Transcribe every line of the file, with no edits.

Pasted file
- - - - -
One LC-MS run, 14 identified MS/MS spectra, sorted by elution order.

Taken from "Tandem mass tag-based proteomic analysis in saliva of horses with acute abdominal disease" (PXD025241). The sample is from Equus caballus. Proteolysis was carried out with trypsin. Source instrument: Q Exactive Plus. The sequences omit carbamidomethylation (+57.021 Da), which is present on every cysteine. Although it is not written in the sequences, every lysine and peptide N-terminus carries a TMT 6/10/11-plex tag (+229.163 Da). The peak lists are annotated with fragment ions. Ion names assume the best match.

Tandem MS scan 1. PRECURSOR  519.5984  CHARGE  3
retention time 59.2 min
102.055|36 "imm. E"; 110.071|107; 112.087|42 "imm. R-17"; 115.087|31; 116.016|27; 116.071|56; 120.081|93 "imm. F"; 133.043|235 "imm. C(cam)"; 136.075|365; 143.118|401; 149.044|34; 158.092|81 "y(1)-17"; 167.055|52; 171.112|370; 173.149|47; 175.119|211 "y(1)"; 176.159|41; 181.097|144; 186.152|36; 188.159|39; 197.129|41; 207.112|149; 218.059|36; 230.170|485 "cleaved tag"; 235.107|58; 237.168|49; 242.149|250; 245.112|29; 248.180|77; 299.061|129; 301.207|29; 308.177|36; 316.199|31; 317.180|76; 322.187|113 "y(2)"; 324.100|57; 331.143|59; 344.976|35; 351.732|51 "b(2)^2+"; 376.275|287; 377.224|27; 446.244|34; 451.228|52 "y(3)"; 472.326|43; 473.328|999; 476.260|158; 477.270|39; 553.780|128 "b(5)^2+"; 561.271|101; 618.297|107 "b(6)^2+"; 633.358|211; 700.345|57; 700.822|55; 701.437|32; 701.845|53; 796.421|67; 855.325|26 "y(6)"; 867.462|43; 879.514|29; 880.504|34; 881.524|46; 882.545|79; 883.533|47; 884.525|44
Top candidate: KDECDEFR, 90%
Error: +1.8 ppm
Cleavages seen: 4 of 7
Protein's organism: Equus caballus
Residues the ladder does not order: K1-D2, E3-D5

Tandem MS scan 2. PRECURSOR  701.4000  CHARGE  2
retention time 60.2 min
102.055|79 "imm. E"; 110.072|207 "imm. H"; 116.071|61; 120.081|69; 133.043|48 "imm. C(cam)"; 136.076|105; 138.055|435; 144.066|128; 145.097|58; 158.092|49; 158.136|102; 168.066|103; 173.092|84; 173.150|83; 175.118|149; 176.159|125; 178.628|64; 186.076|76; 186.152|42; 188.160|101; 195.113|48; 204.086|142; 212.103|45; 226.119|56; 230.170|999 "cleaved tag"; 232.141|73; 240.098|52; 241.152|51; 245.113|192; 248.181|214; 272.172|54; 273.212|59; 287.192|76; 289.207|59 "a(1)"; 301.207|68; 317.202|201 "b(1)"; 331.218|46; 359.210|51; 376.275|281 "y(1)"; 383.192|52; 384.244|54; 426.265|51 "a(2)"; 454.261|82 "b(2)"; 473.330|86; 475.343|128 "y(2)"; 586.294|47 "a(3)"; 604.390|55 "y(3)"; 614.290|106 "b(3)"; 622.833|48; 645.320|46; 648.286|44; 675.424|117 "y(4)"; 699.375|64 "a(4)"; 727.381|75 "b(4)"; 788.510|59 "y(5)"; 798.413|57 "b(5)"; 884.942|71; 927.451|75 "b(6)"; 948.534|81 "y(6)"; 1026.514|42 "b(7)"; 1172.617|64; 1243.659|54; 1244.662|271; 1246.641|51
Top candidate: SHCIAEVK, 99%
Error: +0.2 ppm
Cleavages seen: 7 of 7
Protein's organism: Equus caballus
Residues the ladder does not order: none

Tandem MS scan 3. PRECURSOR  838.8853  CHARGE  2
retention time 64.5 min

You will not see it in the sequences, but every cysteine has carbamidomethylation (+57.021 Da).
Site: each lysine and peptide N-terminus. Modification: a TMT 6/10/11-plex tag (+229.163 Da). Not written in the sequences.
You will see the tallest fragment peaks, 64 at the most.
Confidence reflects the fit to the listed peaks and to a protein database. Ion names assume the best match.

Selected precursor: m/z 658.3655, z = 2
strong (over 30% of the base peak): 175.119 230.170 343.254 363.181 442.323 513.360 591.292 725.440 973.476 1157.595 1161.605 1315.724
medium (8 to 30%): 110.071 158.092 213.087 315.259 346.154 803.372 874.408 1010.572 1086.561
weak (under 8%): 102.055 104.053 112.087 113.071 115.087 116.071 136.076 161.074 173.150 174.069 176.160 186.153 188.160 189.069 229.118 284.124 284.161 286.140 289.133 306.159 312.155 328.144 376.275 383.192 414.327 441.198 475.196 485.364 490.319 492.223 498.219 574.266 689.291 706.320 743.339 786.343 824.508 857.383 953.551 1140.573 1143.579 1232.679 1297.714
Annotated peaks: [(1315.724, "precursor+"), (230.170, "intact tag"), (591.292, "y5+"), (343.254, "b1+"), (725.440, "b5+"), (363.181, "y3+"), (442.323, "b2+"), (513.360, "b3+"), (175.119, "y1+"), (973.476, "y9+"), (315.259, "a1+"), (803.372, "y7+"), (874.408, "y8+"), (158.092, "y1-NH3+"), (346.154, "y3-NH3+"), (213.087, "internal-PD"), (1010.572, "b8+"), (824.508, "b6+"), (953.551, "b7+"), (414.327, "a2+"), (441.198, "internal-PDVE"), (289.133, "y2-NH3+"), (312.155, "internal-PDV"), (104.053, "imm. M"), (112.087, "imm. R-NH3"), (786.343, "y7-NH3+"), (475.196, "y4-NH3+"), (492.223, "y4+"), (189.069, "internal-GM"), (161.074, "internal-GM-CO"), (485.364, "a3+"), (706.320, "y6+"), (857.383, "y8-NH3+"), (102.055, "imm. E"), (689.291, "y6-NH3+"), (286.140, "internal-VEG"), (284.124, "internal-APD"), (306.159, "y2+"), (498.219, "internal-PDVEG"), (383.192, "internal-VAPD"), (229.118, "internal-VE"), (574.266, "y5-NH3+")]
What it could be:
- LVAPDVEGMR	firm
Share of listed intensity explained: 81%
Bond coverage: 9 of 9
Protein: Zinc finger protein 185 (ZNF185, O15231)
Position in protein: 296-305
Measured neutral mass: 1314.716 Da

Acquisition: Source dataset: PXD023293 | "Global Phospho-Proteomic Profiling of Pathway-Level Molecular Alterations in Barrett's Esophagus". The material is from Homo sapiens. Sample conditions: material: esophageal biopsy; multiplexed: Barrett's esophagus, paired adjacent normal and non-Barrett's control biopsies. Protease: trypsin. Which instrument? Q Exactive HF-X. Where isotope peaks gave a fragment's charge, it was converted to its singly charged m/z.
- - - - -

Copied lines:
One LC-MS run, 14 identified MS/MS spectra, sorted by elution order.

Taken from "Tandem mass tag-based proteomic analysis in saliva of horses with acute abdominal disease" (PXD025241). The sample is from Equus caballus. Proteolysis was carried out with trypsin. Source instrument: Q Exactive Plus. The sequences omit carbamidomethylation (+57.021 Da), which is present on every cysteine. Although it is not written in the sequences, every lysine and peptide N-terminus carries a TMT 6/10/11-plex tag (+229.163 Da). The peak lists are annotated with fragment ions. Ion names assume the best match.

Tandem MS scan 1. PRECURSOR  519.5984  CHARGE  3
retention time 59.2 min
102.055|36 "imm. E"; 110.071|107; 112.087|42 "imm. R-17"; 115.087|31; 116.016|27; 116.071|56; 120.081|93 "imm. F"; 133.043|235 "imm. C(cam)"; 136.075|365; 143.118|401; 149.044|34; 158.092|81 "y(1)-17"; 167.055|52; 171.112|370; 173.149|47; 175.119|211 "y(1)"; 176.159|41; 181.097|144; 186.152|36; 188.159|39; 197.129|41; 207.112|149; 218.059|36; 230.170|485 "cleaved tag"; 235.107|58; 237.168|49; 242.149|250; 245.112|29; 248.180|77; 299.061|129; 301.207|29; 308.177|36; 316.199|31; 317.180|76; 322.187|113 "y(2)"; 324.100|57; 331.143|59; 344.976|35; 351.732|51 "b(2)^2+"; 376.275|287; 377.224|27; 446.244|34; 451.228|52 "y(3)"; 472.326|43; 473.328|999; 476.260|158; 477.270|39; 553.780|128 "b(5)^2+"; 561.271|101; 618.297|107 "b(6)^2+"; 633.358|211; 700.345|57; 700.822|55; 701.437|32; 701.845|53; 796.421|67; 855.325|26 "y(6)"; 867.462|43; 879.514|29; 880.504|34; 881.524|46; 882.545|79; 883.533|47; 884.525|44
Top candidate: KDECDEFR, 90%
Error: +1.8 ppm
Cleavages seen: 4 of 7
Protein's organism: Equus caballus
Residues the ladder does not order: K1-D2, E3-D5

Tandem MS scan 2. PRECURSOR  701.4000  CHARGE  2
retention time 60.2 min
102.055|79 "imm. E"; 110.072|207 "imm. H"; 116.071|61; 120.081|69; 133.043|48 "imm. C(cam)"; 136.076|105; 138.055|435; 144.066|128; 145.097|58; 158.092|49; 158.136|102; 168.066|103; 173.092|84; 173.150|83; 175.118|149; 176.159|125; 178.628|64; 186.076|76; 186.152|42; 188.160|101; 195.113|48; 204.086|142; 212.103|45; 226.119|56; 230.170|999 "cleaved tag"; 232.141|73; 240.098|52; 241.152|51; 245.113|192; 248.181|214; 272.172|54; 273.212|59; 287.192|76; 289.207|59 "a(1)"; 301.207|68; 317.202|201 "b(1)"; 331.218|46; 359.210|51; 376.275|281 "y(1)"; 383.192|52; 384.244|54; 426.265|51 "a(2)"; 454.261|82 "b(2)"; 473.330|86; 475.343|128 "y(2)"; 586.294|47 "a(3)"; 604.390|55 "y(3)"; 614.290|106 "b(3)"; 622.833|48; 645.320|46; 648.286|44; 675.424|117 "y(4)"; 699.375|64 "a(4)"; 727.381|75 "b(4)"; 788.510|59 "y(5)"; 798.413|57 "b(5)"; 884.942|71; 927.451|75 "b(6)"; 948.534|81 "y(6)"; 1026.514|42 "b(7)"; 1172.617|64; 1243.659|54; 1244.662|271; 1246.641|51
Top candidate: SHCIAEVK, 99%
Error: +0.2 ppm
Cleavages seen: 7 of 7
Protein's organism: Equus caballus
Residues the ladder does not order: none

Tandem MS scan 3. PRECURSOR  838.8853  CHARGE  2
retention time 64.5 min

You will not see it in the sequences, but every cysteine has carbamidomethylation (+57.021 Da).
Site: each lysine and peptide N-terminus. Modification: a TMT 6/10/11-plex tag (+229.163 Da). Not written in the sequences.
You will see the tallest fragment peaks, 64 at the most.
Confidence reflects the fit to the listed peaks and to a protein database. Ion names assume the best match.

Selected precursor: m/z 658.3655, z = 2
strong (over 30% of the base peak): 175.119 230.170 343.254 363.181 442.323 513.360 591.292 725.440 973.476 1157.595 1161.605 1315.724
medium (8 to 30%): 110.071 158.092 213.087 315.259 346.154 803.372 874.408 1010.572 1086.561
weak (under 8%): 102.055 104.053 112.087 113.071 115.087 116.071 136.076 161.074 173.150 174.069 176.160 186.153 188.160 189.069 229.118 284.124 284.161 286.140 289.133 306.159 312.155 328.144 376.275 383.192 414.327 441.198 475.196 485.364 490.319 492.223 498.219 574.266 689.291 706.320 743.339 786.343 824.508 857.383 953.551 1140.573 1143.579 1232.679 1297.714
Annotated peaks: [(1315.724, "precursor+"), (230.170, "intact tag"), (591.292, "y5+"), (343.254, "b1+"), (725.440, "b5+"), (363.181, "y3+"), (442.323, "b2+"), (513.360, "b3+"), (175.119, "y1+"), (973.476, "y9+"), (315.259, "a1+"), (803.372, "y7+"), (874.408, "y8+"), (158.092, "y1-NH3+"), (346.154, "y3-NH3+"), (213.087, "internal-PD"), (1010.572, "b8+"), (824.508, "b6+"), (953.551, "b7+"), (414.327, "a2+"), (441.198, "internal-PDVE"), (289.133, "y2-NH3+"), (312.155, "internal-PDV"), (104.053, "imm. M"), (112.087, "imm. R-NH3"), (786.343, "y7-NH3+"), (475.196, "y4-NH3+"), (492.223, "y4+"), (189.069, "internal-GM"), (161.074, "internal-GM-CO"), (485.364, "a3+"), (706.320, "y6+"), (857.383, "y8-NH3+"), (102.055, "imm. E"), (689.291, "y6-NH3+"), (286.140, "internal-VEG"), (284.124, "internal-APD"), (306.159, "y2+"), (498.219, "internal-PDVEG"), (383.192, "internal-VAPD"), (229.118, "internal-VE"), (574.266, "y5-NH3+")]
What it could be:
- LVAPDVEGMR	firm
Share of listed intensity explained: 81%
Bond coverage: 9 of 9
Protein: Zinc finger protein 185 (ZNF185, O15231)
Position in protein: 296-305
Measured neutral mass: 1314.716 Da

Acquisition: Source dataset: PXD023293 | "Global Phospho-Proteomic Profiling of Pathway-Level Molecular Alterations in Barrett's Esophagus". The material is from Homo sapiens. Sample conditions: material: esophageal biopsy; multiplexed: Barrett's esophagus, paired adjacent normal and non-Barrett's control biopsies. Protease: trypsin. Which instrument? Q Exactive HF-X. Where isotope peaks gave a fragment's charge, it was converted to its singly charged m/z.